Following research from Amsterdam which discovered plastic particles in human blood, the Plastic Soup Foundation has published a report of the first ever large-scale study of the presence of microplastics in over 7,000 cosmetic and personal care products.

For the study, the foundation focused on the ten most popular brands – L’Oréal Paris, Elvive/Elseve, Garnier, Nivea, Gillette, Oral-B, Head & Shoulders, Dove, Rexona, and Axe – from Europe’s four largest cosmetics manufacturers: L’Oreal, Beiersdorf, Procter & Gamble, and Unilever.

Of the 7,704 different products studied in the Plastic: The Hidden Beauty Ingredient report, 87% (almost nine in ten) contained microplastics – encompassing all synthetic polymers, whether added in solid, liquid, semi-liquid or water-soluble form, as well as nanoplastics and biodegradable plastics.

The report was released ahead of proposed European legislation to restrict the addition of microplastics to products, including cosmetics. But the foundation says the legislation will only address a fraction of the problem if the EU adopts a proposal by the European Chemicals Agency (ECHA) which employs a narrow definition of microplastics.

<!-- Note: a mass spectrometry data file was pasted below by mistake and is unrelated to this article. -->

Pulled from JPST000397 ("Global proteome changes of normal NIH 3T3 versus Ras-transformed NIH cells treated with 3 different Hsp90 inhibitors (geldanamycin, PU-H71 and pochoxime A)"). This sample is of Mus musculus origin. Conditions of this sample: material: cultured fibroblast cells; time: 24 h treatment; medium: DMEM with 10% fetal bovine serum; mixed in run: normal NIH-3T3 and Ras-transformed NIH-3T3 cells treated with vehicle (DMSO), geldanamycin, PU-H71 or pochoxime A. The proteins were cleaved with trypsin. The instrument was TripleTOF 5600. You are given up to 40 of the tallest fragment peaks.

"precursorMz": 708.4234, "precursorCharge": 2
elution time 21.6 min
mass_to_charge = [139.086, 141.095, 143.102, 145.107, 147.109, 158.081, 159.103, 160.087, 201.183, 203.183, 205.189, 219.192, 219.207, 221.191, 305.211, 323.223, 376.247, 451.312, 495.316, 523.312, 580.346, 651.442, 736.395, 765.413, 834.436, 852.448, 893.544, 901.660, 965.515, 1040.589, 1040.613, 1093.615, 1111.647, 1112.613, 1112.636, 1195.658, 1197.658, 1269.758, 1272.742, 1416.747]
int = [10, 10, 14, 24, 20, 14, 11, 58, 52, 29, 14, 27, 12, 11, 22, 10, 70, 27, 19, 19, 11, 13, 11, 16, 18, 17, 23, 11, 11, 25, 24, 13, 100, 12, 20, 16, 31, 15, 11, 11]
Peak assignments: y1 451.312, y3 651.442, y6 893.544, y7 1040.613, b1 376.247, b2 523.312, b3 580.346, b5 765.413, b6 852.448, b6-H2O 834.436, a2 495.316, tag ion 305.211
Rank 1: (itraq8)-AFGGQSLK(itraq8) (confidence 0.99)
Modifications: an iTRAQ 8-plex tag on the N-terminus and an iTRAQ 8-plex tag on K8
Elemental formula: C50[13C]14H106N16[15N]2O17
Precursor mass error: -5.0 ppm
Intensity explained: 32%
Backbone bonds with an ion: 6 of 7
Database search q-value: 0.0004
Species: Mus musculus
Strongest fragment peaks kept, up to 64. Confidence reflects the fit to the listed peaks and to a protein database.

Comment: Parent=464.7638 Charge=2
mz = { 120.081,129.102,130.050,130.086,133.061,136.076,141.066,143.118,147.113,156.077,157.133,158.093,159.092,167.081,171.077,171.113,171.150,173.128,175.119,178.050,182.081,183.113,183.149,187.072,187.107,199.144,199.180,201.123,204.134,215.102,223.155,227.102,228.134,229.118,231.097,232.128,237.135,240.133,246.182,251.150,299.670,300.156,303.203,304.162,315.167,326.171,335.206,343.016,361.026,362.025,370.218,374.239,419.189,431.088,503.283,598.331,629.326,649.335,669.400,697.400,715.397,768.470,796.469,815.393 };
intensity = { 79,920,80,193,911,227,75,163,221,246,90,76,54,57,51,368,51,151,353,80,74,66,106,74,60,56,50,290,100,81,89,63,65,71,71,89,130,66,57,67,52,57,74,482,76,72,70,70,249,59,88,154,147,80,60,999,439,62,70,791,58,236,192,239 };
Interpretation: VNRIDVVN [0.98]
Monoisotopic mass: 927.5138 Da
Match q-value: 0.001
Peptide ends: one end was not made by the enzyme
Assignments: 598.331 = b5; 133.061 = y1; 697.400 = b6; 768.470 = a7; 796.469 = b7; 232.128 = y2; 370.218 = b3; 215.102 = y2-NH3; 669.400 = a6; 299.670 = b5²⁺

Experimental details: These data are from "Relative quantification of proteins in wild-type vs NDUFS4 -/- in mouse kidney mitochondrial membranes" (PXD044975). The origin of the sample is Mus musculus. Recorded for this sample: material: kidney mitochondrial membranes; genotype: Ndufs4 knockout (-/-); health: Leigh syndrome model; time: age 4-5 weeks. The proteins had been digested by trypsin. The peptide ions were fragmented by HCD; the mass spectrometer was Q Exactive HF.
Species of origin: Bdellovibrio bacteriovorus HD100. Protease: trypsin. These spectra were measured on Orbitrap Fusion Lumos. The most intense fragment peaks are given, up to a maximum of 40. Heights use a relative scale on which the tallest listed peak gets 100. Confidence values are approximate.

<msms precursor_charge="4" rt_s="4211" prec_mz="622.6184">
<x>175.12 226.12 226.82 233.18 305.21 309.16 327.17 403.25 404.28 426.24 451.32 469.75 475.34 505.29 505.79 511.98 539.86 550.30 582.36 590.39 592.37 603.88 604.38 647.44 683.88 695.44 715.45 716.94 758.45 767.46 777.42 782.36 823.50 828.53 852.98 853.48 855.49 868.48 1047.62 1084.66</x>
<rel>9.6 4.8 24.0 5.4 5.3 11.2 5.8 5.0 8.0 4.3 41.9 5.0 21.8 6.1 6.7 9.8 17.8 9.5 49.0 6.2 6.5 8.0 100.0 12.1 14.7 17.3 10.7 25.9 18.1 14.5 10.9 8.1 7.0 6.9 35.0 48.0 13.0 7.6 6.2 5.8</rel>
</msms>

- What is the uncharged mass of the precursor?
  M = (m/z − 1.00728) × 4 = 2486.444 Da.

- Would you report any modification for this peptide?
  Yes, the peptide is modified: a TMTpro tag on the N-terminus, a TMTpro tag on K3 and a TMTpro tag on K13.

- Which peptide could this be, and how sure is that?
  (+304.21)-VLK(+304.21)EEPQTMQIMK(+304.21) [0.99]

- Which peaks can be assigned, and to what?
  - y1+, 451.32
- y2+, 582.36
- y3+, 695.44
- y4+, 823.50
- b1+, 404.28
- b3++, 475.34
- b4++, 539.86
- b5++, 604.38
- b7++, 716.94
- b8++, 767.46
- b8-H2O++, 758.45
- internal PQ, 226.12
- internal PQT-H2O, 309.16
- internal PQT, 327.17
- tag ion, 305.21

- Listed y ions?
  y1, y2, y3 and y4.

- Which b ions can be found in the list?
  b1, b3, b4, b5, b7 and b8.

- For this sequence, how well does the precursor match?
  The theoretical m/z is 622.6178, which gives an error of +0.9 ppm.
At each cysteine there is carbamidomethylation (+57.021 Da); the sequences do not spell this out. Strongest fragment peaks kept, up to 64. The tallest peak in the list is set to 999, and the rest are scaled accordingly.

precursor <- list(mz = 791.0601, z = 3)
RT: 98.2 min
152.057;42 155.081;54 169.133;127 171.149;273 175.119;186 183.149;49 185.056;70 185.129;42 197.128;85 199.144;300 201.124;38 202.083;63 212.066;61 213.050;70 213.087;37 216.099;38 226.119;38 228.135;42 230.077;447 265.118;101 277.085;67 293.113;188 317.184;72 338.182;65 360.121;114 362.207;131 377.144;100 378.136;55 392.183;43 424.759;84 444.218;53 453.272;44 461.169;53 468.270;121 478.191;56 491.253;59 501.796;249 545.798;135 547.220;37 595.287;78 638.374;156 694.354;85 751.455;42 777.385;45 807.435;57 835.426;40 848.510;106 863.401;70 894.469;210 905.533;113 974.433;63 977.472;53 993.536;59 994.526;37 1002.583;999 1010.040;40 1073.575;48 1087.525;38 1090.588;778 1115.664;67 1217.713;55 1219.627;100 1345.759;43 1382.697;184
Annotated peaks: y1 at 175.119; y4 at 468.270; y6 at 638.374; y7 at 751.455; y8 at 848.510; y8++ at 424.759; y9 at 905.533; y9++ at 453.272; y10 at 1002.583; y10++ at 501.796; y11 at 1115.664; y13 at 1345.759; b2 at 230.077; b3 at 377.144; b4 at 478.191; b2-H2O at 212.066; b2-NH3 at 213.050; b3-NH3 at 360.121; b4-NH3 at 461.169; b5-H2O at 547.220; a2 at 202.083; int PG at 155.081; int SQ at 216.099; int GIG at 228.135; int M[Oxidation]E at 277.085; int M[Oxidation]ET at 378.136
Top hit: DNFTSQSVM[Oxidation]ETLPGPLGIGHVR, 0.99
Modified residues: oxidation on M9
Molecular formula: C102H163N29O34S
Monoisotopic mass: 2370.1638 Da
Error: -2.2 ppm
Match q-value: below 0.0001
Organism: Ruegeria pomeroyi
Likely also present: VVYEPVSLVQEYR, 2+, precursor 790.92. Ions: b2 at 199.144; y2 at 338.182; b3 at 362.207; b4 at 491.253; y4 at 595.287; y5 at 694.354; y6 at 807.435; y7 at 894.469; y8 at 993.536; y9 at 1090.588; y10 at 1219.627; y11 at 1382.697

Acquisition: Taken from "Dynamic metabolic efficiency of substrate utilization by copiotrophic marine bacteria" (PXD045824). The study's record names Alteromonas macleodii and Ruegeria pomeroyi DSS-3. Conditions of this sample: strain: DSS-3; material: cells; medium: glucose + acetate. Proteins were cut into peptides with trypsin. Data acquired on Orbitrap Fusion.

It is disappointing that many of all synthetic polymers will not be considered microplastics if ECHA’s proposal is adopted

The environmental organization says the ECHA hasn’t included all polymers in its definition of microplastics. It says that plastic particles smaller than 0.1 micrometers are excluded from it, as well as all water-soluble, semi-liquid and liquid polymers (as the ECHA ‘only focuses on polymers in solid form’) and biodegradable polymers.

Plastic Soup Foundation head of programs, Jeroen Dagevos, comments: “It is disappointing that many of all synthetic polymers will not be considered microplastics if ECHA’s proposal is adopted by the European Commission. This could lead to greenwashing, because products could be falsely claimed to be plastic-free.

“Plastic Soup Foundation is not only of the opinion that all synthetic polymers should fall under the new regulations, but also that the cosmetics industry will be given a lot of time after the introduction of the law to remove the microplastics from their products: four years for rinse-off products and six years for leave-on products.”

The organization is calling for the harmfulness of synthetic polymers to be examined before allowing them onto the European market.

The full report can be found here.